Arizona and California increasingly find their renewable energy fortunes tied to each other.
Arizona-based companies First Solar and Stirling Energy Systems are building giant solar farms in California to supply electricity to Southern California Edison and Pacific Gas & Electric Co.
The European Union is prepared to pay 2.4 billion euros ($3.2 billion) a year through 2012 to help developing nations adapt to climate change as the 27-nation bloc bids to reinvigorate talks on cutting greenhouse-gas emissions.
“We need to restore confidence in the UN process and between the parties,” Alicia Montalvo said today in Bonn at a United Nations meeting in which the EU representative reiterated that billions in funding announced at the Copenhagen climate summit would be available starting this year. “We must all honor our commitments. We are prepared to do our part.”
Developed nations agreed to provide $30 billion to poorer nations over that period in the Copenhagen Accord for climate- change adaptation and mitigation efforts. Delegates from the Democratic Republic of Congo and Grenada criticized the way the Copenhagen summit was conducted, saying nations brokered deals outside of the main talks.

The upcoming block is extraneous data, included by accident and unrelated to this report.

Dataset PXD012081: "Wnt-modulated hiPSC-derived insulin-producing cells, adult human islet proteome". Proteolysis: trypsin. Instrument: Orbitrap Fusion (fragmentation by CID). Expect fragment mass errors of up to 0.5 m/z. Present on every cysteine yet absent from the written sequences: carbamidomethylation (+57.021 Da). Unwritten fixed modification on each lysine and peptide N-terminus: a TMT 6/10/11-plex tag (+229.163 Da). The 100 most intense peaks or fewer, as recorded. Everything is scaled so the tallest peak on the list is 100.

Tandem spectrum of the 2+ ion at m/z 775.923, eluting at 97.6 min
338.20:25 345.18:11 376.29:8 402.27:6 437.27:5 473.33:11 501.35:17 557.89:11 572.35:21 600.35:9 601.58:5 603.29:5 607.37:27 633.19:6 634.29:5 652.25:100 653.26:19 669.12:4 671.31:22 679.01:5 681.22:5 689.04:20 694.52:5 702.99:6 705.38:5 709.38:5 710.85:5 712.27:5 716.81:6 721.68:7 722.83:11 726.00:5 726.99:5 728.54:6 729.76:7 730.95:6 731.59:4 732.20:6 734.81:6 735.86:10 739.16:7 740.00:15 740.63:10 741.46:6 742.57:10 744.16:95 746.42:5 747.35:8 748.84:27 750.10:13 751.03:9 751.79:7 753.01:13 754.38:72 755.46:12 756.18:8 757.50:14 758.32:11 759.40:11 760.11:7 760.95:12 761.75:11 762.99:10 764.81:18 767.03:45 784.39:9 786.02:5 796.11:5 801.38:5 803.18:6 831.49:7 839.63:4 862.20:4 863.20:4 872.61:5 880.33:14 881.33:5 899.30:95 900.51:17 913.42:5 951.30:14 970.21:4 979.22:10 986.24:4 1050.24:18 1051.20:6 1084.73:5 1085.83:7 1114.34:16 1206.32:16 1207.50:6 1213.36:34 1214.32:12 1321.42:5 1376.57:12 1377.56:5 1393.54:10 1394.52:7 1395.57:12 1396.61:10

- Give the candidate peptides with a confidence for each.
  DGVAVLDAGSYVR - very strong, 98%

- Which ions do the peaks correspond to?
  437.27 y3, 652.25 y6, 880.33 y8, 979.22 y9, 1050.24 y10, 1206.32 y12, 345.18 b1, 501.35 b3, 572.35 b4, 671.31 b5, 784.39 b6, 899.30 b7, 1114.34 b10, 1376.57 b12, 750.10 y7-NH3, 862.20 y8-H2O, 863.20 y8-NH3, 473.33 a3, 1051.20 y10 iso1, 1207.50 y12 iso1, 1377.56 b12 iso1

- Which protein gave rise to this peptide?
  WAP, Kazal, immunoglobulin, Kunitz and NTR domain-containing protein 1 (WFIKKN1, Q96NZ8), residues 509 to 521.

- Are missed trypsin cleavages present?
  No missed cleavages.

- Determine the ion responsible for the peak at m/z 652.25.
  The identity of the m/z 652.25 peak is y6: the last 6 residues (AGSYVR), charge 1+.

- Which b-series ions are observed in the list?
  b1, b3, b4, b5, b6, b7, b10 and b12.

The Copenhagen summit was marred by “the emergence of a secret text put together by a select few,” Congolese delegate Tosi Mpanu Mpanu said. “These mistakes fundamentally broke the trust that is necessary for any partnership that is successful and enduring to work.”
Officials representing the 194 parties to the UN’s climate convention met today in Bonn to search for ways to advance climate negotiations after leaders failed to seal a binding agreement in Copenhagen.
President Obama is requiring an initial report from federal mine safety officials next week on the explosion at a West Virginia coal mine Monday that killed at least 25 workers, the White House announced Thursday.
The explosion at Massey Energy Co.’s Upper Big Branch mine – a mine that federal regulators have cited for numerous safety violations – is the nation’s worst mining accident in over two decades.
Obama has tasked the officials with producing an initial assessment on the causes of the accident and “what actions could prevent further tragedies in this industry,” the White House said.
Obama will meet with Secretary of Labor Hilda Solis and Mine Safety and Health Administrator Joe Main.
“He expects them to report on their early assessment of the deadly explosion’s cause, the safety record at the Upper Branch mine, and the steps that the Federal government should take to improve safety enforcement and prevent future tragedies,” the White House said. “The Secretary and MSHA Administrator will address safety issues as well as enforcement and legal authorities in their briefing.”